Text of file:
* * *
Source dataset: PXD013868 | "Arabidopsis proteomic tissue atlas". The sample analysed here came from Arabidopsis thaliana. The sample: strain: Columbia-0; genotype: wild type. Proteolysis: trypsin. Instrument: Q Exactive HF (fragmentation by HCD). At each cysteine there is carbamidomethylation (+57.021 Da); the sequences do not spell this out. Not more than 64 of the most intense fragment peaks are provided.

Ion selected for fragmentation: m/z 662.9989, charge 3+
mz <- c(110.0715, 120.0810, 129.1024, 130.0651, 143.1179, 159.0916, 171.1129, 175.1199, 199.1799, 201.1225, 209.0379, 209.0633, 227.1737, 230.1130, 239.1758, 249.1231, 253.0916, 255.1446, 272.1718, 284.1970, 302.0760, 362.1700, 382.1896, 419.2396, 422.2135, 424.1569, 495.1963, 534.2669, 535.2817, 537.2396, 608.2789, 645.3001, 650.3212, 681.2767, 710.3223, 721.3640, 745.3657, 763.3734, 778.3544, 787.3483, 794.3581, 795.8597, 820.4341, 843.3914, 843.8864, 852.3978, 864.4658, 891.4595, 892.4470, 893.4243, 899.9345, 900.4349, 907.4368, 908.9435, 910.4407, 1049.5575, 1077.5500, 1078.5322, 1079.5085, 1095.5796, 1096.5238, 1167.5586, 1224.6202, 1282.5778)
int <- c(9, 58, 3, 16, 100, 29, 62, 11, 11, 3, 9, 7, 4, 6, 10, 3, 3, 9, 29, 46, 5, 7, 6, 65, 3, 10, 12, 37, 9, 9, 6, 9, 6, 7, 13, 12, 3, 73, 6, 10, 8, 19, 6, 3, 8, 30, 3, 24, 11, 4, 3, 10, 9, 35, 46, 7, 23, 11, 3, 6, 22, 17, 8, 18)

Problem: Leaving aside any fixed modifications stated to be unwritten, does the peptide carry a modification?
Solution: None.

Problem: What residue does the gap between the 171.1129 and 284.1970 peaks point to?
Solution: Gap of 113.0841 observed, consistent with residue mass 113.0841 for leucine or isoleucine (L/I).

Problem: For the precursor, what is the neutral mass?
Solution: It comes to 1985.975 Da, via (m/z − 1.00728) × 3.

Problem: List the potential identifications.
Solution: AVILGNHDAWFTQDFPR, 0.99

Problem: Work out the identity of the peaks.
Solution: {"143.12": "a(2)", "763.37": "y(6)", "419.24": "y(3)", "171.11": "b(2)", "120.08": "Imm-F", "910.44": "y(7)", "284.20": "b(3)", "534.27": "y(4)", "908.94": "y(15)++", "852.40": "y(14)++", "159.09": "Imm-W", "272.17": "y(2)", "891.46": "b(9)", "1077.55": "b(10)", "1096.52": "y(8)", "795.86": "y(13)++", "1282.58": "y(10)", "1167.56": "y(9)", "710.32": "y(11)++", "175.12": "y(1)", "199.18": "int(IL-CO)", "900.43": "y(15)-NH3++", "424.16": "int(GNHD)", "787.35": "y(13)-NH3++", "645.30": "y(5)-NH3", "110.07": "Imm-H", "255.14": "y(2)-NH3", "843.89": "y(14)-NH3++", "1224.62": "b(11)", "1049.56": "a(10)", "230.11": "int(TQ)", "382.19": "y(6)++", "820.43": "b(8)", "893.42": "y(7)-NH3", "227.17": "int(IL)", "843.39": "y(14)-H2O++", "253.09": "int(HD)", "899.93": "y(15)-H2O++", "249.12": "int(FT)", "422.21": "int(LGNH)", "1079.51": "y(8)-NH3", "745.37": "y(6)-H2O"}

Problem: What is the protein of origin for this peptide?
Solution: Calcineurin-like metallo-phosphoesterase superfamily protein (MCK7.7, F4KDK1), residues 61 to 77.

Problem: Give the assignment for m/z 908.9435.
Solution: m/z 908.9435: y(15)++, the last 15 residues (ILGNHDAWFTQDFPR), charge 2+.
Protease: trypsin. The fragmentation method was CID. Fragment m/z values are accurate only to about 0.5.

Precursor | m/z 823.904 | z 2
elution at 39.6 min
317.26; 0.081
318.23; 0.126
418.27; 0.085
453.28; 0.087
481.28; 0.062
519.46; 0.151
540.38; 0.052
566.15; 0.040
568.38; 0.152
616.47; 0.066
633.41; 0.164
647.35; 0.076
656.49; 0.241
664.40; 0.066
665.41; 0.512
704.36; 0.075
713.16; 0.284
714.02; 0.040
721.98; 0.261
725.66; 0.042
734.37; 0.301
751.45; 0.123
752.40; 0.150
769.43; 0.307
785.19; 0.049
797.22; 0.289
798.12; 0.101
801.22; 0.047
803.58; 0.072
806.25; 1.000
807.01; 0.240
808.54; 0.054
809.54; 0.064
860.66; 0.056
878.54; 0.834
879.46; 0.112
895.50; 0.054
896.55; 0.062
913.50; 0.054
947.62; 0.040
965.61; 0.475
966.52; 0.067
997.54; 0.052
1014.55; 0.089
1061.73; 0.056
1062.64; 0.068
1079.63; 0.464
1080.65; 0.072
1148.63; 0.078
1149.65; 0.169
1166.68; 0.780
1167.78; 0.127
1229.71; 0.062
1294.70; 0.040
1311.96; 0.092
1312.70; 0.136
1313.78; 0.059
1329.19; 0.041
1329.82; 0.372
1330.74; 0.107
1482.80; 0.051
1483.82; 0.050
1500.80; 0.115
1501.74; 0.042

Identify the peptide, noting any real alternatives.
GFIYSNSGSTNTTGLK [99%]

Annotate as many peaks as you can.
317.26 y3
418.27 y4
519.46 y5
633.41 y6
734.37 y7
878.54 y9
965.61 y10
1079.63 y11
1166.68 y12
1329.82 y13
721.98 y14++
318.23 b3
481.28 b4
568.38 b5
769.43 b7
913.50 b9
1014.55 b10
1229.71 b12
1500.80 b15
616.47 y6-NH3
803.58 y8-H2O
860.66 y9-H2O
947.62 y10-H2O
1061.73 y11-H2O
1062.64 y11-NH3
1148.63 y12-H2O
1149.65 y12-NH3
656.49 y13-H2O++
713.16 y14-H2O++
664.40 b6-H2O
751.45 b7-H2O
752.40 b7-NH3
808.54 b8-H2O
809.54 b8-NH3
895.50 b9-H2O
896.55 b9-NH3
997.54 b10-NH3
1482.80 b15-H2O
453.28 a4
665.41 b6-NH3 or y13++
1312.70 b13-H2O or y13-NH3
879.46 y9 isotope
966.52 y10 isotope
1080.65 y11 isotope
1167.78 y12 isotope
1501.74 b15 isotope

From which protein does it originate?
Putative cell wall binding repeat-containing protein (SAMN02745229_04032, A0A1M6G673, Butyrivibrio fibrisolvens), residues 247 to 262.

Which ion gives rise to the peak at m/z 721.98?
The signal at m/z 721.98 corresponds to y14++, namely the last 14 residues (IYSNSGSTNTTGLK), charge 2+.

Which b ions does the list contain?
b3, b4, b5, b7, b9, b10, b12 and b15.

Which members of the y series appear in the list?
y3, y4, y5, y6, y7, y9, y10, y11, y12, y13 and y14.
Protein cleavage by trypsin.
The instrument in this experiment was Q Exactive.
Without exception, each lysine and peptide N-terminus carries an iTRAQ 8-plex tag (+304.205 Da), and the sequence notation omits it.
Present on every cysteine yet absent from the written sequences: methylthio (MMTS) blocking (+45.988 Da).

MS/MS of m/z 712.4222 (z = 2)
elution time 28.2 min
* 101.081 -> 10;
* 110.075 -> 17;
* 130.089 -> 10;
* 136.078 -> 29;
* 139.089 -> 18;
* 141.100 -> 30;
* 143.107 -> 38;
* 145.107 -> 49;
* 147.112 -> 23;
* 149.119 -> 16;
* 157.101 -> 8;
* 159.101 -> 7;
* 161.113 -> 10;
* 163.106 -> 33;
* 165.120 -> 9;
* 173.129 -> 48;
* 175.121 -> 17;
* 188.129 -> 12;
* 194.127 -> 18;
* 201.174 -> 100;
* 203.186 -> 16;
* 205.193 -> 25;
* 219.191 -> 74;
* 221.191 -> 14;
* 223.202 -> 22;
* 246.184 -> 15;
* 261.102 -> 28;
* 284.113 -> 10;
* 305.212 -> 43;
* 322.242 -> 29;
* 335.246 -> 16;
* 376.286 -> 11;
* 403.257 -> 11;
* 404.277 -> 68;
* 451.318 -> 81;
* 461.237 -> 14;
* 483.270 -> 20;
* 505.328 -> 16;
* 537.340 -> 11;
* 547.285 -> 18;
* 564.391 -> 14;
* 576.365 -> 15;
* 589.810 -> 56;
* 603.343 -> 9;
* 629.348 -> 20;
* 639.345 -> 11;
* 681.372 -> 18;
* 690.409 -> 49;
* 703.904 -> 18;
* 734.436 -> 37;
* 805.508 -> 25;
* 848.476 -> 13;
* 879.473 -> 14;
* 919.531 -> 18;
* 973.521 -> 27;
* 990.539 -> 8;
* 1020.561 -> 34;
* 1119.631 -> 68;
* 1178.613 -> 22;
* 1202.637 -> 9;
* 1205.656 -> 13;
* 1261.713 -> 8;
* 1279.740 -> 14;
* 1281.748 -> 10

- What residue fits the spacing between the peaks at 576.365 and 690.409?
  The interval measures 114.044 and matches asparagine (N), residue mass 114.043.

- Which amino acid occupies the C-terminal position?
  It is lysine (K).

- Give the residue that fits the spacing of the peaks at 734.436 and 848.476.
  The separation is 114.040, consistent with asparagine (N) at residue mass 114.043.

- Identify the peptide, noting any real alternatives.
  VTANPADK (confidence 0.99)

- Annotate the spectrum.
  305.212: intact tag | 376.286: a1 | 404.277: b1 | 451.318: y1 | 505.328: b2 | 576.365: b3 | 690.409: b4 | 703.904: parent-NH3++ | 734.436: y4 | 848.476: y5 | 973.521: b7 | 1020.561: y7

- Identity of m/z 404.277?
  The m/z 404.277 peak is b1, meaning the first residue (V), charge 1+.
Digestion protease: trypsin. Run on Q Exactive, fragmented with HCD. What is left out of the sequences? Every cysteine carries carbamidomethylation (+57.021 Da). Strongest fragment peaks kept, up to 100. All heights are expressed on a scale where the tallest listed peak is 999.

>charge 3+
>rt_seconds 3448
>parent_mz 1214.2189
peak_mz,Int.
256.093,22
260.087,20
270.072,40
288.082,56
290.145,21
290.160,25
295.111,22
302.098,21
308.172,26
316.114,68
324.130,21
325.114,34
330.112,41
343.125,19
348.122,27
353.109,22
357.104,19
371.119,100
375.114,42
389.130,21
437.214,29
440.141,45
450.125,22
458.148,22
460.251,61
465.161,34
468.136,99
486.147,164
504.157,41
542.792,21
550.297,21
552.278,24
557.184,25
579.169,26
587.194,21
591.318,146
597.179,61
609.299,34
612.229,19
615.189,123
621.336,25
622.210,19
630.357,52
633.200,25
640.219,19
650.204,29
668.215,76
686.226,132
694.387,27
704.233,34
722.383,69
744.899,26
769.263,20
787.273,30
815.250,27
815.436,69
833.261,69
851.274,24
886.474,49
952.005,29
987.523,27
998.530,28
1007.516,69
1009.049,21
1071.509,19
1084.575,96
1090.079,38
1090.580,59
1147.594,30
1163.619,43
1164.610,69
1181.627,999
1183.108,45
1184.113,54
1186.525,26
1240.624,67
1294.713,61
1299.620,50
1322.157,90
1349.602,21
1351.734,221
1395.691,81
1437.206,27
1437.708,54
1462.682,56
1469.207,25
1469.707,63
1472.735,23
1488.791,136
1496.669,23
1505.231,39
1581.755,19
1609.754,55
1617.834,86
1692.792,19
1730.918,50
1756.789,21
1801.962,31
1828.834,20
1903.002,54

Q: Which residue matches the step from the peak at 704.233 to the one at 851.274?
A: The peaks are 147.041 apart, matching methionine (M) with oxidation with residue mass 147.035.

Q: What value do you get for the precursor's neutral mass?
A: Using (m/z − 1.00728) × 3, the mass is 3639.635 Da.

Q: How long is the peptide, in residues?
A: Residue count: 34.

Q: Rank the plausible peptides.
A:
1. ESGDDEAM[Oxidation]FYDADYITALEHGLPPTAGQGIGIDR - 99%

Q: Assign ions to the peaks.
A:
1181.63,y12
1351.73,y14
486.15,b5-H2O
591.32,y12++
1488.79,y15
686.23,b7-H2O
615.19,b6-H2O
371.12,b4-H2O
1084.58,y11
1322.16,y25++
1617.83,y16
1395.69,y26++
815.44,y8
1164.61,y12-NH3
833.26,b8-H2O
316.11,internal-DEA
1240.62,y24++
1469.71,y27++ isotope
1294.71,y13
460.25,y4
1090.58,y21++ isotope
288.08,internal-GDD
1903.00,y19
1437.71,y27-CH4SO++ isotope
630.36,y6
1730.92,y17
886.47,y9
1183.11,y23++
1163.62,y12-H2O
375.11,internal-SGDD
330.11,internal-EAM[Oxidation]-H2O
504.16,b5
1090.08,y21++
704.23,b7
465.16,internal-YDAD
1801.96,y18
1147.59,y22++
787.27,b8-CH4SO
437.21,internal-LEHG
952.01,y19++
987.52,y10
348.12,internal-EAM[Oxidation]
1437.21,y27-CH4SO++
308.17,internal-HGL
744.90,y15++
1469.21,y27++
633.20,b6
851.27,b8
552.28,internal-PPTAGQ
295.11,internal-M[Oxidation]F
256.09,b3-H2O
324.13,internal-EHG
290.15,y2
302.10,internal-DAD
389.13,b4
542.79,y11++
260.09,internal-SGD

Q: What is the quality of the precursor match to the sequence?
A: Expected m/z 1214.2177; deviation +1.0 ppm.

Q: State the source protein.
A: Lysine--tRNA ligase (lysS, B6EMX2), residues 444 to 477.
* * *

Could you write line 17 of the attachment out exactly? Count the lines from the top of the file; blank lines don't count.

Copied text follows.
Problem: Give the assignment for m/z 908.9435.